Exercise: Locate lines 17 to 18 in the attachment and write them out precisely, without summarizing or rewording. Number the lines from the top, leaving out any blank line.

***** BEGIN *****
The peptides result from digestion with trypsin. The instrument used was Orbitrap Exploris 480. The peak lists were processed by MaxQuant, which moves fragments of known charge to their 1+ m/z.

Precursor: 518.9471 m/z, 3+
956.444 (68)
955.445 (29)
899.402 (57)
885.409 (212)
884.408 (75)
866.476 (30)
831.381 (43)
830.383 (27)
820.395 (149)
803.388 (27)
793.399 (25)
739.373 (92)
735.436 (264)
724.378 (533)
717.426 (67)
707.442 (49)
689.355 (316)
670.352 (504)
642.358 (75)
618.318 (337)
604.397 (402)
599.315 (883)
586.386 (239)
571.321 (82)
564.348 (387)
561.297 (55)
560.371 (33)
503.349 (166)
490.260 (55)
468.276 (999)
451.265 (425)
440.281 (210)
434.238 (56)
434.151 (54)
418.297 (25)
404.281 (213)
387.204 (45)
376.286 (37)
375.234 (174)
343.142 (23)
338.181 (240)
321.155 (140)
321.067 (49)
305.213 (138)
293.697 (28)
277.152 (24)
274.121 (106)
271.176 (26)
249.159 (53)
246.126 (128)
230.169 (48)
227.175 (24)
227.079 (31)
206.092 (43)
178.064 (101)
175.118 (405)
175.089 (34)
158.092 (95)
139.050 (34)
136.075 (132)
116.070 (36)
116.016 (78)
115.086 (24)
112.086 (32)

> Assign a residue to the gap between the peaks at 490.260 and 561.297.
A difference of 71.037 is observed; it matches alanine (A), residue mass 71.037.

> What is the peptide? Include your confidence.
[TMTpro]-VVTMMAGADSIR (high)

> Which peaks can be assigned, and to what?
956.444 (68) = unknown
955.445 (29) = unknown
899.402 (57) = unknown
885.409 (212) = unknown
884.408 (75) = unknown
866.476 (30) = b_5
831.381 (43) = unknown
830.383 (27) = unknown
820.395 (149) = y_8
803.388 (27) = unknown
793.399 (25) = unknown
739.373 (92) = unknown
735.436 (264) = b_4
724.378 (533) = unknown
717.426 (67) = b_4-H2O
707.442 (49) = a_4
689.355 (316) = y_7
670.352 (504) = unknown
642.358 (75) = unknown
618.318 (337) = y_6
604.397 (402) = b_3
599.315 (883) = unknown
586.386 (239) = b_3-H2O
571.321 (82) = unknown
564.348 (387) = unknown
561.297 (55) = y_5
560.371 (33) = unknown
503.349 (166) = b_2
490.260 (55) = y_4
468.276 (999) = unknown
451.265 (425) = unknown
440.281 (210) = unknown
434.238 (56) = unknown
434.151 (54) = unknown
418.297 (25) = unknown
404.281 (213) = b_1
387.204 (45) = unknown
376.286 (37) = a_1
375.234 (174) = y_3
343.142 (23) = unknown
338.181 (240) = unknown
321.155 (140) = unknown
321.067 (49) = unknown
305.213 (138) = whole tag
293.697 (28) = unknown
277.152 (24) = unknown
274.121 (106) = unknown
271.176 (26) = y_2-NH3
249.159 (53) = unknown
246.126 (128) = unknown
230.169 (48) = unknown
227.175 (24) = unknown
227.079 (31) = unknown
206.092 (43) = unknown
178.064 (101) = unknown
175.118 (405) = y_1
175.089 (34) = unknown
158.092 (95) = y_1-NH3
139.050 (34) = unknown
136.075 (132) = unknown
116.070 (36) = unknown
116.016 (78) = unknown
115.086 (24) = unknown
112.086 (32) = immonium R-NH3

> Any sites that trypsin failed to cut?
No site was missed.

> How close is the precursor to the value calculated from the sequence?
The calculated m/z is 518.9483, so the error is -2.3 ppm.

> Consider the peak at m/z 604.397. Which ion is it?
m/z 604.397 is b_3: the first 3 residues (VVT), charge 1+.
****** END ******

717.426 (67)
707.442 (49)